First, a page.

• ‘TA’ – Non-persistent association that is transient in nature. The user’s association to this activity is dependant on a condition. Once the condition is met the association is only available temporarily.
  • I then begin to abstract the stakeholders looking for those common activities that can be rolled up to an abstract user.
  • This allows me to take advantage of inheritance and is the first step to creating system actors.
  • Just as you’d expect I can now begin to abstract actors. My diagram may look something like this:
  • This leads me to an actor model, which includes inheritance between actors and associations back to the stakeholders (traceability!).
  • I now have a very clear picture of who needs to what, who has access to what and who might not need access at all.
  • With my users associated to my business processes and my actors associated to my users it is very clear to see which use cases I will need and how much usage those cases will have.
  • I then begin to translate my activities into use cases and start to determine which scenarios I will need.
  • If I was able to assign the stakeholder analysis to someone else I may have an idea of which business objects and rules will fall into which use cases.
  • I may also know something about the business events and pre/post-conditions.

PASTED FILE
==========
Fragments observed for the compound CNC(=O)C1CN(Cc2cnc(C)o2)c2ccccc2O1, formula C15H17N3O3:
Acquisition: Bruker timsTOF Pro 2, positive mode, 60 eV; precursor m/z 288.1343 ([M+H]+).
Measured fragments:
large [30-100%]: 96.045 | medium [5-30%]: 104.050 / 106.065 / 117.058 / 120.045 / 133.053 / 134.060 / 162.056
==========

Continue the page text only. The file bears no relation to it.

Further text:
• With a decent list of use cases, actors, users, business objects, triggers and invariants I am ready to begin an effective use case model.
Remember, I mentioned that a stakeholder analysis should be done at the beginning of the project. Within a short period of time I have determined who is touching the system, how they will touch it and what their needs are. I also have an understanding of which business objects I will need, what rules will be employed and where the subject boundaries will fall. If this exercise moved at a good pace, the project may not even be out of the inception or elaboration phase. Now that my project manager is super impressed I can get to work on building models and the BRD. I don’t have to tell you how many artifacts can use this analysis - security models, training and process diagrams or workflow analysis, just to name a few. 
I hope that you found this exercise helpful. I encourage you to try it on your next project.
New Post 10/11/2007 9:24 AM
User is offline Adrian M.
764 posts
3rd Level Poster

Re: From Stakeholders to Actors and Use Cases 

Hi Perry,

This is great!  On my projects I use a very similar artifact - I call it "Actor Overview".  I do the same thing you do with stakeholder analysis which leads to an actor model showing both more general roles as well as the more specialized roles played by stakeholders/users.

For those out there still learning the business analysis trade, a very effective way to discover requirements and needs is to begin with the actor diagram and for each actor as questions such as:

  • What are the main roles and responsibilities of the actor?
  • What is the expected computer literacy level of the actor?
  • What is the expected business knowledge level of the actor?
  • What are the key deliverables/outcomes that are produced by the actor?